It has long been used as a medicine in traditional medicine. In medieval Europe, dill was recommended for choking coughs, diseases of the stomach and intestines, flatulence, sluggish digestion, as well as for headaches, chills, ulcers, wounds and to increase milk supply in nursing mothers. For example, a decoction of fruits was used for liver diseases, abdominal pain, decoction of herbs and fruits - for inflammation of the bladder. A decoction of the leaves is used for lotions for eye strain.

Now, in many countries of the world, dill fruits are used as an antispasmodic agent, toning the gastrointestinal tract, enhancing lactation, soothing and having a weak hypnotic effect for insomnia and colic of various origins. They are recommended as an anti-hemorrhoidal remedy for diabetes, obesity, salt deposits and bronchitis. Due to the high content of vitamins and iron, they are used for anemia.

Fruits and herbs can be used in perfumery - in home cosmetics (in the manufacture of lotions, masks, compresses for irritated, dry and aging skin). It is a part of the "dill water" used as a carminative for flatulence, to improve appetite and digestion, increase bile secretion and stomach colic in children. Method of its preparation: 2 teaspoons of crushed seeds are poured with 2 cups of boiling water, insisted for 10 minutes in a closed vessel, filtered and taken half a glass half an hour before meals (three times a day).

If the greens are dried well (while maintaining their light green color), they will retain all their nutritional qualities. You should know that dry dill, like fresh dill, has a beneficial effect on the digestive system. The dried raw materials are kept in dark glass jars with a tightly screwed lid, which are then placed in a dark cabinet, since the spices are destroyed by light, as well as by the access of moisture and air.

In this state, after three weeks of keeping, the spicy herb develops (as if infused) a strong aroma. For this reason, you should quickly get the raw materials out of the can, and close the lid tightly, otherwise all the aroma will disappear pretty soon. Unfortunately, few gardeners and truck farmers are still harvesting dried dill greens for the winter.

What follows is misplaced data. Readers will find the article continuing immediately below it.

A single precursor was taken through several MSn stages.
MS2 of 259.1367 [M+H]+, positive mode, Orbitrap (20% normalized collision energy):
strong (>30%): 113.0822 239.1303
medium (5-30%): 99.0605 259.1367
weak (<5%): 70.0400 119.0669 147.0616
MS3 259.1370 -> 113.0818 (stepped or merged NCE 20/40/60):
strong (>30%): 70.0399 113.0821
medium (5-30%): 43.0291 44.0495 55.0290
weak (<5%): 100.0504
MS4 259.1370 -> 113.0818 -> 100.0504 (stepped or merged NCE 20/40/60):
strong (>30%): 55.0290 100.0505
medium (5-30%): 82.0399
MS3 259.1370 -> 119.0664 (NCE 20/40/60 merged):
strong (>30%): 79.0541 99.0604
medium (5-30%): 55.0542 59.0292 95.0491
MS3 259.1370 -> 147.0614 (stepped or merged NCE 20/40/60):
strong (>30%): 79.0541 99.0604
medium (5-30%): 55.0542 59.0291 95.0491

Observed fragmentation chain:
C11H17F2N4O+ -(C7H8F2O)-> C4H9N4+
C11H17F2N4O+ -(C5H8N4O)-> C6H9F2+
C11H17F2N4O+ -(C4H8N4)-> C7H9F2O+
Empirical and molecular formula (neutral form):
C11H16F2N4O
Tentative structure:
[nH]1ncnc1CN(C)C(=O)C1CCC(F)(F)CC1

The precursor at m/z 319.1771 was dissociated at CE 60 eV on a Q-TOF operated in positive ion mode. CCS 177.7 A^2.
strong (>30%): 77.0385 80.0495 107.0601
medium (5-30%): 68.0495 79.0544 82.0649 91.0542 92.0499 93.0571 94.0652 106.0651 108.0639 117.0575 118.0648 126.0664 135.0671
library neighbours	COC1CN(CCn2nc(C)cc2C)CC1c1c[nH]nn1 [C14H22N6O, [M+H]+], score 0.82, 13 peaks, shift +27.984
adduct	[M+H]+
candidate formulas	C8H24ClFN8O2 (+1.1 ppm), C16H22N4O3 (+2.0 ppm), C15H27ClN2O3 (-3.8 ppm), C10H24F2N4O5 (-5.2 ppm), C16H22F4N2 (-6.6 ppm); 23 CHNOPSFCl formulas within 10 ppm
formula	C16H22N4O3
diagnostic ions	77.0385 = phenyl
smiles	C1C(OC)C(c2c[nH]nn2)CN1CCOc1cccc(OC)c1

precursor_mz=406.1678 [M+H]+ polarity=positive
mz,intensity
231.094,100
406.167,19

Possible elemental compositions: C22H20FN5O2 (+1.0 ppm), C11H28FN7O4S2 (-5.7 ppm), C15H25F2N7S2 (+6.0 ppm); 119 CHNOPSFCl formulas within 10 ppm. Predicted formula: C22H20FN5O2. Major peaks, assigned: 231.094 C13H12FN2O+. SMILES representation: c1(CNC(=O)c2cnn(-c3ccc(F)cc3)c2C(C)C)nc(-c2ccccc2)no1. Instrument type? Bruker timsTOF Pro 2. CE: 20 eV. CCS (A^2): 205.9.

Official medicine has confirmed the healing properties of dill and introduces it into the composition of many medicines. So, preparations from dill relieve vascular spasms, slow down putrefactive processes in the intestines and reduce gas formation, lower intracranial and blood pressure, improve appetite and digestion, calm the nervous system, and help with liver disease.

Dill juice is especially useful for the eyes: in combination with carrot juice, it reduces the effect of "night blindness". A decoction of greens with seeds is recommended in case of disruption of the bladder. It is believed that if an excess of table salt is harmful to a patient, he can compensate for its lack with a good portion of dill. Considering the caloric content of dill, about 28-30 kcal / 100 g, experts have calculated that the annual rate of use of this greenery is 0.8-1 kg.

A decoction and infusion of dill is also used in veterinary medicine.

On a personal plot it is worth sowing this plant not only for the sake of its green mass. Although dill is practically not visited by bees during flowering, it is a good food source for a number of beneficial insects (parasitic parasites, tahini flies, predatory sirphid flies, lacewing, ladybugs), which feed on garden and vegetable garden pests. So, flowering dill is visited by more than 30 species of sirfid flies, the larvae of which lead a predatory lifestyle among the colonies of aphids on vegetable, fodder, grain and other agricultural crops, they are, like wasps, parasites of the caterpillars of the cabbage scoop and many other pests.

In general, dill is second only to coriander in terms of the variety of species of beneficial insects, but in terms of the total number of entomophages it surpasses all other nectar plants (phacelia, fireweed, white mustard, spring rape, peppermint, oregano, common caraway, lemon balm and lemon catnip, motherwort, thyme and etc.).